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Rolling with the Beats: Sebastian Valencia Amores

Sebastian Valencia Amores, PhD ’26 (CELL), looked earnestly at the display screen in front of him, and then, he saw it—movement, a beat, a pulse! He was seeing active heart tissue cells. But these weren’t just any heart tissue cells—they were engineered. He still remembers the first time he saw them: “It was truly remarkable,” he reflects.

Valencia Amores. Portrait shot, light skin, brown hair, white sweater and smiling.
Photo by Megan Mulliner

Growing Through Change

Valencia Amores has lived in multiple countries. He was born and raised in Ecuador and then moved to Panama as a teen. After serving a full-time mission in Honduras, he came to the U.S. for higher education. Valencia Amores says that learning from new experiences and cultures prepared him to confront the challenges associated with the change he faced throughout his journey at BYU.

Valencia Amores made his way to heart tissue engineering after exploring the field of medicine at LDS Business College, now Ensign College. After transferring to BYU and becoming a neuroscience major, he joined Dr. Alonzo Cook’s lab, which focuses on engineering essential aspects of heart tissue functionality. Valencia Amores felt like he finally found something he could pour his heart and soul into.

After some time in Dr. Cook’s lab, Valencia Amores was chosen to be the lead research assistant, as an undergraduate. “That was a sobering experience,” remembers Valencia Amores, “and a time of great growth.” Valencia Amores felt like he was able to learn the ins and outs of how a lab works and how to lead. He has managed teams of up to 26 individuals and conducts lab meetings with students from a variety of disciplines in engineering and life sciences majors.

The Courage to Try Something New

Valencia Amores works on his laptop. A side shot. Wearing blue jeans, white sweate.
Photo by Megan Mulliner

A significant change occurred in Valencia Amores’ journey when Dr. Cook retired. Fortunately, he was able to continue his research under Dr. Dario Mizrachi, a professor in the Department of Cell Biology and Physiology. Periods of significant change often are accompanied by feelings of uncertainty, but he used it as an opportunity for additional learning. “During this time of change,” he recalls, “I reevaluated the approaches we had taken in the past and started thinking about novel methods to address some of the issues that we were seeing in the field. This mindset of not shying away from new approaches paved the way for me to branch out into various fields of study.”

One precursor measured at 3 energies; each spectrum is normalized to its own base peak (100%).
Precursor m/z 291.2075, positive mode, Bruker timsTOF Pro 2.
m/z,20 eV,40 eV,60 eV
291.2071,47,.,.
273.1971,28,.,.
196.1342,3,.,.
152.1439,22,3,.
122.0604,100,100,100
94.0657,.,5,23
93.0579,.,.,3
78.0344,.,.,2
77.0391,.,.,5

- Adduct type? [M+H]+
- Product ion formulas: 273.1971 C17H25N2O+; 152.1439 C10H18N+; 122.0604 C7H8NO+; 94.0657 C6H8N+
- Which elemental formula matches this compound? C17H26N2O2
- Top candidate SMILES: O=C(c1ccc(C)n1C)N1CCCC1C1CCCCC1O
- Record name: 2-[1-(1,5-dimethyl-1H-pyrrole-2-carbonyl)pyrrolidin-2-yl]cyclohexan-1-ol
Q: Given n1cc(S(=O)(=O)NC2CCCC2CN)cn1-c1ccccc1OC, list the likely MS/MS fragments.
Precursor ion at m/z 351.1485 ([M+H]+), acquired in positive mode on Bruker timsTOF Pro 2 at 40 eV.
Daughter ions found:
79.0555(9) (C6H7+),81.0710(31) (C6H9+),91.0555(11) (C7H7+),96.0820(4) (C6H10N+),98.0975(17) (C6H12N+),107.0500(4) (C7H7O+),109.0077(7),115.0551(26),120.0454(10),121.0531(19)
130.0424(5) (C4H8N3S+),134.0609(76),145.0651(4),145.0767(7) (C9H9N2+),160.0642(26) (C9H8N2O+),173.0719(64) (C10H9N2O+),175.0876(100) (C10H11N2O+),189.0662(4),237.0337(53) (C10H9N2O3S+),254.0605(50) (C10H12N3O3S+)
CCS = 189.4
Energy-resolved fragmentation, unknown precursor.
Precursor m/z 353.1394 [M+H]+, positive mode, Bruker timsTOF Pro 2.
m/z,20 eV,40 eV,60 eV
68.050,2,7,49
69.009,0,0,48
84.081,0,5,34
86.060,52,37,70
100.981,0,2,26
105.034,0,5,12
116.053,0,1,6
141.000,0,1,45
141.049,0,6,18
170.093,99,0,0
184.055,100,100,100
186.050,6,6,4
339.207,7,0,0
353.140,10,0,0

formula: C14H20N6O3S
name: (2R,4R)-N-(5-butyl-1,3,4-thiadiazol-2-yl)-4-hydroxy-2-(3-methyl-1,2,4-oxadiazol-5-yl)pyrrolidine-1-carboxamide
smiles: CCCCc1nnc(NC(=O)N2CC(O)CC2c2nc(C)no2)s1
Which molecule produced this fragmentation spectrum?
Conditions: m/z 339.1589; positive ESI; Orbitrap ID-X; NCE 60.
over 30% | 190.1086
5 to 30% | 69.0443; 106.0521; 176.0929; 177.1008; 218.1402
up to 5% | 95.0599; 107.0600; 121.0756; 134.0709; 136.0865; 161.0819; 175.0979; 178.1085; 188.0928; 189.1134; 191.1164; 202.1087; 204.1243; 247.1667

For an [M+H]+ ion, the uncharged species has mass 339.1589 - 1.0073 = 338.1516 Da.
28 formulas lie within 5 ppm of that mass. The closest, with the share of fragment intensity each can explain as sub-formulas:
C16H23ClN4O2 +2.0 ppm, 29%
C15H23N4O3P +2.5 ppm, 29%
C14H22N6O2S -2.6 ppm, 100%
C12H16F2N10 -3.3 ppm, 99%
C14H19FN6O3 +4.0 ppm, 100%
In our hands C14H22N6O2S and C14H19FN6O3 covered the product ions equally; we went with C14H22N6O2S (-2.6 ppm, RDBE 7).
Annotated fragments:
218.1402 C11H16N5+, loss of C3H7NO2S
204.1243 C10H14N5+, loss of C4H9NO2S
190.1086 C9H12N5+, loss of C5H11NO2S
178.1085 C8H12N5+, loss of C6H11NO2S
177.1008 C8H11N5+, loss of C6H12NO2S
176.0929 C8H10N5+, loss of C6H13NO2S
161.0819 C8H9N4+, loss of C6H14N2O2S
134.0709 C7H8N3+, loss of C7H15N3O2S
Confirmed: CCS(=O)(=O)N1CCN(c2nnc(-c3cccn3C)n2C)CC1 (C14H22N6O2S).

Continuing the project as a PhD student under Dr. Mizrachi, Valencia Amores took classes in mechanical and electrical engineering, mathematics, and self-directed studies in other fields, such as the inference of analysis gene regulatory networks. Valencia Amores has completed enough classes to obtain a minor in mathematics in addition to his PhD. Branching out has provided Valencia Amores with a unique perspective and a personalized educational experience that has equipped him with the skills he needs to further his research.

“You have to be willing to be bad at something new,” says Valencia Amores about his approach to learning. “That's the beauty of life.... that though it might not be our forte initially, it can be. You just have to put in the work and be willing to learn.”

Gratitude for Help Along the Way

Valencia Amores is working with equipment with jars and tubes.
Photo by Megan Mulliner

Aiming to make significant steps forward in the medical field, Valencia Amores says that recreating the essential aspects of human heart functionality could speed up pharmaceutical drug screening by using these models as platforms to test large numbers of candidate treatments in a relevant human heart model. The tissues could also be used to study heart development and heart disease. In terms of personalized medicine, these heart models can be patient specific so that multiple treatments could be tested in order to find what would work best for an individual.

Valencia Amores realizes that his path has been possible because of the help he’s received from others. “I am very grateful for my mentors,” he says, “for Dr. Cook, who so graciously received me into his research even though I had no previous experience in the sciences, and Dr. Mizrachi, who has offered me unconditional support every step of the way.”

Valencia Amores is immensely grateful for the opportunity he’s had to attend BYU. He finds that “although it is common to feel like you might not measure up, if you reach out and collaborate, you will find kind-hearted students and faculty willing to go above and beyond to raise each other up.” He reflects that his experiences seem to illustrate the truth of a well-known verse from the bible:

Ask, and it shall be given you; seek, and ye shall find; knock, and it shall be opened unto you.
Matthew 7:7

Valencia Amores will continue to ask, seek, and knock in order to better understand the heart. He is excited to have some of his research published soon.